Later he estimated this happened 80 times. He alleged that Shanley took him from his one-hour Sunday school class, raped him, then returned him to his classmates. Verona Mazzei, who was director of the Sunday school program, says she never saw Shanley take any kids from class. The Fords say Greg never exhibited any unusual behavior during these years. “As soon as it happened, each time he left that room, he forgot about it,” Rodney Ford says. “The specialists he sees now are amazed that he could block this out, that he had such control.” … [My emphasis]

The prosecutors dropped this man from the case – for OBVIOUS reasons you would think but you would be wrong! The accuser who actually made it to court (also mentioned in the Forbes article) was a friend of the first accuser who “recovered his memory” at the same time and told the same story of weekly rapes each forgotten after it occurred and then all forgotten for 20 years until suddenly the memories were “recovered”.

So why did the rich man’s magazine Forbes take an interest in this case? Probably because of its likely effect on the American insurance industry i.e. people claiming huge “compensation” on the basis of insurance policies written before “Recovered Memory” was ever heard of. The Forbes article is entitled “Sex, God & Greed” with subheading “Pedophile priests have sparked a litigation gold rush. The Boy Scouts, day care firms and Hollywood may be next.

What a pity that The Boston Globe or the Spotlight movie didn’t go into THAT aspect of the story! .....

Sandi Sinor | 3/3/2016 - 4:25pm

You would probably prefer that Forbes and others not go into the full history of Paul Shanley. As you know, or should know, he did not have only one victim. You are also probably aware of his advocacy for a group called NAMBLA (. orth American Man-Boy Love Association) .The archdiocese was, and yet they still assigned him to parishes where he worked with kids, moving him around after allegations were made.

The Boston Globe did the church as big service. First, it probably headed off many more cases of sexual abuse of the young by priests because it was no longer so easy for bishops to transfer priests accused of sexual molestation. Secondly, because finally there was a "spotlight" on this heinous practice, thanks to a free, secular press.

Finally, it may have forced the church to begin looking at its own sins, its complicty in these crimes against the children. Too many are still in denial, especially in the hierarchy. Francis has dragged his feet on holding bishops accountable, just as his predecessors did. How can this church claim moral authority when it is clear that in acting to protect priests and the institution, its moral judgment was totally absent.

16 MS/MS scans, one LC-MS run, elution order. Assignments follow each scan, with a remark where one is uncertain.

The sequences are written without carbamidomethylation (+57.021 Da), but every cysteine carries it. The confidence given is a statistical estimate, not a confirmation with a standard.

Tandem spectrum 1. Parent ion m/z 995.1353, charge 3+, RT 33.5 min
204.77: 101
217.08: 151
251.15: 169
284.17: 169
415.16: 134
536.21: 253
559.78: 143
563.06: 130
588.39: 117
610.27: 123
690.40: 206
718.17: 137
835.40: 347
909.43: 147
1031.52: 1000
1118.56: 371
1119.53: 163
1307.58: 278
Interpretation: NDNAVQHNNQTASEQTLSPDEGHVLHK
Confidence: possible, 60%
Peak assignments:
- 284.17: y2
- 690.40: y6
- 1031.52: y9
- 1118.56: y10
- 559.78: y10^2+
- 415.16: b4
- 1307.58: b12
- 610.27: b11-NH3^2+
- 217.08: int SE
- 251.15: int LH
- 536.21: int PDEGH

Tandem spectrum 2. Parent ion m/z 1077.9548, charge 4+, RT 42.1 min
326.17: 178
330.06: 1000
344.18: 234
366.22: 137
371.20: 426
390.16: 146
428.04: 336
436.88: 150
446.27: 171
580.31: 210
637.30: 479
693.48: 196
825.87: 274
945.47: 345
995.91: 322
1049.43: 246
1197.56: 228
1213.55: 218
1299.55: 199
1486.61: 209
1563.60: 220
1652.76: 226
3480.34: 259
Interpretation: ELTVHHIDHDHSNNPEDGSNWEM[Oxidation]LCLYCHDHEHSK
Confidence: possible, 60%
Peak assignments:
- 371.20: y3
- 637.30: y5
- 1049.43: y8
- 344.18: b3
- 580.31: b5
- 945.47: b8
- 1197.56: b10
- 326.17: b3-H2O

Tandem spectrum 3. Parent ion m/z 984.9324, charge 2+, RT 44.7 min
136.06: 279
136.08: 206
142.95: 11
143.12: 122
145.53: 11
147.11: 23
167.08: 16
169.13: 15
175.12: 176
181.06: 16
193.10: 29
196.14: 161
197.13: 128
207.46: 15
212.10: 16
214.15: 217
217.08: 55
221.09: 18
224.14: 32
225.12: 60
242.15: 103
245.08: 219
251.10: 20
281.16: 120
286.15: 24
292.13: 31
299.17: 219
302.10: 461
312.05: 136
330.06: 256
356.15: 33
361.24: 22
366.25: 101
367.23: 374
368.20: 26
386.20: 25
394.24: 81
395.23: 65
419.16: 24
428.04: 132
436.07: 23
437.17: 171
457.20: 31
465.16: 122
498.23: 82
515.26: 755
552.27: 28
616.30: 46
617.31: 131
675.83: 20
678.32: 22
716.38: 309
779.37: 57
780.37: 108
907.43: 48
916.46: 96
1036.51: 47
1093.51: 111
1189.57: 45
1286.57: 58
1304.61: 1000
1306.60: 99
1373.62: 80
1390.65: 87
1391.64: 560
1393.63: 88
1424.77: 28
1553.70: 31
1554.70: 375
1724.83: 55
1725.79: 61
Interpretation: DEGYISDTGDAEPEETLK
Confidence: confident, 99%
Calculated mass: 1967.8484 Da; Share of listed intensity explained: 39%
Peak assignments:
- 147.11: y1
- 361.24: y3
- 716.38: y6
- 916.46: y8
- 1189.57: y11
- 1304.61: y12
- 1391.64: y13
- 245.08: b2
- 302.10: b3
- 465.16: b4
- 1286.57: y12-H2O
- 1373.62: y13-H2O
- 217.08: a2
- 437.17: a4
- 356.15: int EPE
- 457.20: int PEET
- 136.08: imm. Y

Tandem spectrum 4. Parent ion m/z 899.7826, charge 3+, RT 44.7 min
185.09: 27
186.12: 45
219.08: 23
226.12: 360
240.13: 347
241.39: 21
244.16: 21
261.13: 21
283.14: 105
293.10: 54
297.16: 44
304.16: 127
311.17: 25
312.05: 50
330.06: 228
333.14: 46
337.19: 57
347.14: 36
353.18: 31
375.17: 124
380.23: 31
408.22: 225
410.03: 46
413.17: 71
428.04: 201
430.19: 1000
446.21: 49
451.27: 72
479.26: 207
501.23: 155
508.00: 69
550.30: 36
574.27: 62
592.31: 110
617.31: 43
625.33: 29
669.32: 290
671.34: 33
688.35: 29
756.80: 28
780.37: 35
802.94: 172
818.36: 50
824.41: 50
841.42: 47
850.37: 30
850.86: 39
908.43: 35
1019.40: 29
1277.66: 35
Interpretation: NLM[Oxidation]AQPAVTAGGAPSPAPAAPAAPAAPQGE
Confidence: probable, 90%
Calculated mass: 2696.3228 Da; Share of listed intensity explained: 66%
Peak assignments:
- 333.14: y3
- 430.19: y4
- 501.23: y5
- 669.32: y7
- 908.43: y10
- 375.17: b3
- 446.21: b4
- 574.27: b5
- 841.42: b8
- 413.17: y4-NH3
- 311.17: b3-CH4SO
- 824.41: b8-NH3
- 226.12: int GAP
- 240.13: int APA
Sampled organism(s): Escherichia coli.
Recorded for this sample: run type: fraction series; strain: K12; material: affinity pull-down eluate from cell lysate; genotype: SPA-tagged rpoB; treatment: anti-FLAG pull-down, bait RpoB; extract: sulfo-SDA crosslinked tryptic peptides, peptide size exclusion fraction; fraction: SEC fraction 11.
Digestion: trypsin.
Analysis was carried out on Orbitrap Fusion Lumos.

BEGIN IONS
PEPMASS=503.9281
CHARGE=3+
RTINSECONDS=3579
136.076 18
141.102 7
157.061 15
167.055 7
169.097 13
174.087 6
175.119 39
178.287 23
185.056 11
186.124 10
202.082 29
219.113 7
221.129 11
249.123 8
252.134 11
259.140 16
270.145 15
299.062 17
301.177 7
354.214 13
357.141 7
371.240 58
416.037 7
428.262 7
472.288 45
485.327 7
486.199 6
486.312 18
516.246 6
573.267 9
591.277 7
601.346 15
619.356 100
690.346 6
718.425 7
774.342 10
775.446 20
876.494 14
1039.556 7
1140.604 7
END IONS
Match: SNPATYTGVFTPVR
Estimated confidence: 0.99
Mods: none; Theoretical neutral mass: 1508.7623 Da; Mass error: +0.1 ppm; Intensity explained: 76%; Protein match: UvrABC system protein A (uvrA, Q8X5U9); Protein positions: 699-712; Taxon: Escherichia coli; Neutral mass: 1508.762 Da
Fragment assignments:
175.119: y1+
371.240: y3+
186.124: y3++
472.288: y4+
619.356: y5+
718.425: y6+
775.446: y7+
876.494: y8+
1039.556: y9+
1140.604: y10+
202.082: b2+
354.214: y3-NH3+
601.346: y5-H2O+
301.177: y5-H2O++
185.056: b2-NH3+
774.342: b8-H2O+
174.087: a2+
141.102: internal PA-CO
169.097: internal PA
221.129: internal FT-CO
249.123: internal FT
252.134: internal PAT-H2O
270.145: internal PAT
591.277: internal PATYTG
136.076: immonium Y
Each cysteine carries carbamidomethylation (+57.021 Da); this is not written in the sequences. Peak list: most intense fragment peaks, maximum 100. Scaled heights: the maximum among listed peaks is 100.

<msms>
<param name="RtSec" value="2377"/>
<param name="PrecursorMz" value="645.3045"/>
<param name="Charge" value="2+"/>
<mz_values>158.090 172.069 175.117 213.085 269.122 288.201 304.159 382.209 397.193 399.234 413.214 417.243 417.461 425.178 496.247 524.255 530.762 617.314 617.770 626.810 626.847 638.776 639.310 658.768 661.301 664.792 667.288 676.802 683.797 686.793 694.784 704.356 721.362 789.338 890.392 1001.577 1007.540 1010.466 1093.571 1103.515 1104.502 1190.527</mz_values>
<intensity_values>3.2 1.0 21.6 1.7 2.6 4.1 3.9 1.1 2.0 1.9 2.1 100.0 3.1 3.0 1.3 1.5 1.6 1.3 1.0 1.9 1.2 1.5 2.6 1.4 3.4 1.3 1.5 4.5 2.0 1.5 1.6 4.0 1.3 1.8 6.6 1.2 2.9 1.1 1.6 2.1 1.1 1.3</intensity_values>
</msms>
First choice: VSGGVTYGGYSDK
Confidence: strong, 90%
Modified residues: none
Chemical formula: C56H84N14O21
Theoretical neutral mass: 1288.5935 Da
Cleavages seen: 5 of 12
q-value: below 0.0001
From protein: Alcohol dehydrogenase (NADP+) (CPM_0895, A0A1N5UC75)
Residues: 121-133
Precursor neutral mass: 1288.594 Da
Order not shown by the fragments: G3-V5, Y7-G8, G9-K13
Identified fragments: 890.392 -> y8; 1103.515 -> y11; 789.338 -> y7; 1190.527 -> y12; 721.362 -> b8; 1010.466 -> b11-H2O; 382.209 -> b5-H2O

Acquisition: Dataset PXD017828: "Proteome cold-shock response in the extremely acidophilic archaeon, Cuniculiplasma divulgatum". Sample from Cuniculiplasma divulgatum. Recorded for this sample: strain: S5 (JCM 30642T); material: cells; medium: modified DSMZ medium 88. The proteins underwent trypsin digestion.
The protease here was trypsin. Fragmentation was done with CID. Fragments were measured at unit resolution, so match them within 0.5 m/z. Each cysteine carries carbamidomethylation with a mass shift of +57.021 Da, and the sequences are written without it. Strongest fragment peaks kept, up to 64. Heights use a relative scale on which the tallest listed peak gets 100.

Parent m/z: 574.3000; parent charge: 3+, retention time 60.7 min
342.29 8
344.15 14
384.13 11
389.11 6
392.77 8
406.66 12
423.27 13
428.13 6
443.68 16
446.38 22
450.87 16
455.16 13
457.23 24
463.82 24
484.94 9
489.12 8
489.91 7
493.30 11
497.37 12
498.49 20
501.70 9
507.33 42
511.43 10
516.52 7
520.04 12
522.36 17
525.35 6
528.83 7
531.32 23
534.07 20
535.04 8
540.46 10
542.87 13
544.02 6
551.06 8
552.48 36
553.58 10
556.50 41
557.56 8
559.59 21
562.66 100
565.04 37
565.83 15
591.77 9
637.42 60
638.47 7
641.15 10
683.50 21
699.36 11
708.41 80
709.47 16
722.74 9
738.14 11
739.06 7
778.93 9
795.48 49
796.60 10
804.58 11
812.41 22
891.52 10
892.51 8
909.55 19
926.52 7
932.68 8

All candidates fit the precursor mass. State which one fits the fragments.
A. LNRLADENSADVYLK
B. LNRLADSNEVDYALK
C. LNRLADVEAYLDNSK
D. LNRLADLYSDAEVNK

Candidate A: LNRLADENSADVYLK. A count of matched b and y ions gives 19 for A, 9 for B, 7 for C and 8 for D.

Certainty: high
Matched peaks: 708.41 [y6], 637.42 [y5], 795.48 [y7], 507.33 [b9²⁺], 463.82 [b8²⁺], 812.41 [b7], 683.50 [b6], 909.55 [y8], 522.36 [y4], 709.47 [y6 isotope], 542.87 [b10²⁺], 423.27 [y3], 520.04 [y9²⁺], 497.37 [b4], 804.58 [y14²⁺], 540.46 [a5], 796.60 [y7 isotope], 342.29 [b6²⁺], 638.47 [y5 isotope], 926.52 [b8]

The use of "recovered memory" is questionable, but discounting Shanley's guilt based on one case of this, perhaps drummed up by a lawyer looking for work, is a disservice to all of the other victims. Shanley was sent to California with no headsup by the Boston people looking to export this priest to another part of the country. For that too, the hierarchy of Boston should be held accountable.

For more on this, and the knowledge of Boston hierarchy, read

http://www.nytimes.com/2002/10/29/national/29PRIE.html

Rory Connor | 3/3/2016 - 6:42pm

You may be surprised to know that I agree with you - at least in part. When Paul Shanley was convicted in 2005, one blogger (I forget who) wrote something to the effect that "The opinion on the Catholic blogosphere seems to be that Shanley is a scumbag who was convicted on the only occasion on which he was innocent". He may well have been referring to me because I believe - in common with traditionalists in the Catholic Church in the USA - that Paul Shanley should have been defrocked as soon as he started to advocate - and live - a homosexual lifestyle in the late 1960s. However many of Shanley's long-time critics in the Church seem to have taken his guilt for granted as soon as he was convicted. (I think that is the view taken by the Catholic League for example.) My own view is that the evidence actually presented against him in court was ludicrous and he should never have been convicted on THOSE charges. ONE problem about saying "he had it coming anyway" is that his conviction revived a dying witch-hunt i.e. allegations of child abuse based on Recovered Memory. In the late 1990s Recovered Memory seemed to be following Satanic Ritual Abuse into the dustbin of history but the Shanley case brought it back to life again - and the Massachusetts Supreme Court gave it formal legal approval when they dismissed Shanley's appeal in 2010. That was a disaster for the twin causes of Justice and Truth and Paul Shanley will not be the only one to suffer from that piece of judicial idiocy.

I have written about Paul Shanley here
http://www.irishsalem.com/international-controversies/usa/index.php
See in particular the observations of Father Joseph Wilson on Shanley and the "liberal" post-Vatican-II culture in the Catholic Church that produced him.

My article begins "Paul Shanley was both a priest AND a promiscuous homosexual who was a great hero to American liberals and gays - until it suited their purposes to throw him to the wolves....."